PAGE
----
This section is largely about meesages that report items of concerns (including errors and warnings).
Many errors generate log files and/or error messages. If this section does not provide suitable solutions to a problem, also check out log files. Some times of problems are also described in the section discussing errors.
- Problem messages most likely to be found with Microsoft Windows
- [#wnevtmsg]: Messages from Windows Event Logs
A collection of information including some details about challenging Windows Event Log events.
- “Windows Script Host” dialog box
A “Windows Script Host” dialog box may pop up, showing some details like specifying a script file, line number, character number, error number (which may start with “0x”) and be 8 hexadecimal digits, code (which might be 8 hexadecimal digits that match what is seen in the error number), and a “source” of the problem. (This summary is based on an example from when slmgr.vbs gave Error 0xC004D302, which is a specific example that is described further by scheduling software licensing.)
This is most likely not a problem that is caused directly by a fault with the actual “Windows Script Host” program. Rather, the cause of the issue is likely a problem encountered by the specific script file. The details of the problem will vary based on what script file is being used. Determine which script file is being used. That is the information that is most likely to be useful in correctly determining the cause of the issue.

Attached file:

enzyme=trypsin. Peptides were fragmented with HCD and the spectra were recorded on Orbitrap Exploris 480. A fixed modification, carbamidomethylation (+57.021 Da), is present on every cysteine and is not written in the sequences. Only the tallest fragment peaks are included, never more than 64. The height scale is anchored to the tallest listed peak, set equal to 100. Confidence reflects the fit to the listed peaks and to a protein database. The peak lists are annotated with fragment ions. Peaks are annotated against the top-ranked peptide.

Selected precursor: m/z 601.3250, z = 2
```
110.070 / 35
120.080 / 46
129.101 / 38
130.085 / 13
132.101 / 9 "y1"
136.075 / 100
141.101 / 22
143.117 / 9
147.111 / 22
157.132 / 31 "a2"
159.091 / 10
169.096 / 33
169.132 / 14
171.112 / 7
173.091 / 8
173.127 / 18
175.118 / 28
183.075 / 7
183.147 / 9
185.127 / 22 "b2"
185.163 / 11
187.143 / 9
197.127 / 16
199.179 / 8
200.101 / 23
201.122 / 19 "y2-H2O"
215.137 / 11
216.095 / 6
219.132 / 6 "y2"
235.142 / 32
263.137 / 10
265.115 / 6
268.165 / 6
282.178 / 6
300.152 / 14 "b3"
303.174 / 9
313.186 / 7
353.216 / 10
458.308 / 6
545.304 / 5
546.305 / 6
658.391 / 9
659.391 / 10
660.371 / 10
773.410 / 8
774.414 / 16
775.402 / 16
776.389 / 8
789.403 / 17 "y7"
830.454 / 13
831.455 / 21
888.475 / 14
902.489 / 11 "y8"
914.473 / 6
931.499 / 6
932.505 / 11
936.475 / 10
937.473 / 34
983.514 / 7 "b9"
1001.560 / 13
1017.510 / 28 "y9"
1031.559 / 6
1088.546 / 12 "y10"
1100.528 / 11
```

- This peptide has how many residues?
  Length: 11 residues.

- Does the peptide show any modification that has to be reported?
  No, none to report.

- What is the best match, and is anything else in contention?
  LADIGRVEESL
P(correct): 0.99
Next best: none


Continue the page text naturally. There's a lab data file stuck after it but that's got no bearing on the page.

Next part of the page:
Then, use a search engine to see what is looked up. If that does not seem to add clarity, then people with relevant programming skills might want to take a look at the source code. (Variable names might be a useful hint as to what is going on.) If that is not providing results (perhaps because a programmer is not available), then the most reasonable option may be to utilize technical support, possibly provided by the software vendor.
Sometimes a program in the “system tray” (which Microsoft has also called the “message notification area”) may show a message. These messages are sometimes called balloons.
The messages tend to go away by themselves. Clicking on them will often result in opening a window that is related to the message, and so that window migiht show some further information that is related to the message.
In Microsoft Windows, such messages will often also be in the operating system's event logs. See: Messages from Windows Event Logs.
Hovering over the message might not keep the message on the screen. One approach that may be helpful is to perform a screen capture before the message disappears. For instance, in Microsoft Windows, press the PrtSc (“print screen”) button. Note that this might clobber the clipboard, but if that is an acceptable loss, then try creating a screen capture. If the image is saved into the clipboard, then find a program (like a “Paint” program, or perhaps a word processor if there is not an available program that was primarily designed for handling graphics formats), and use that program to try saving the image.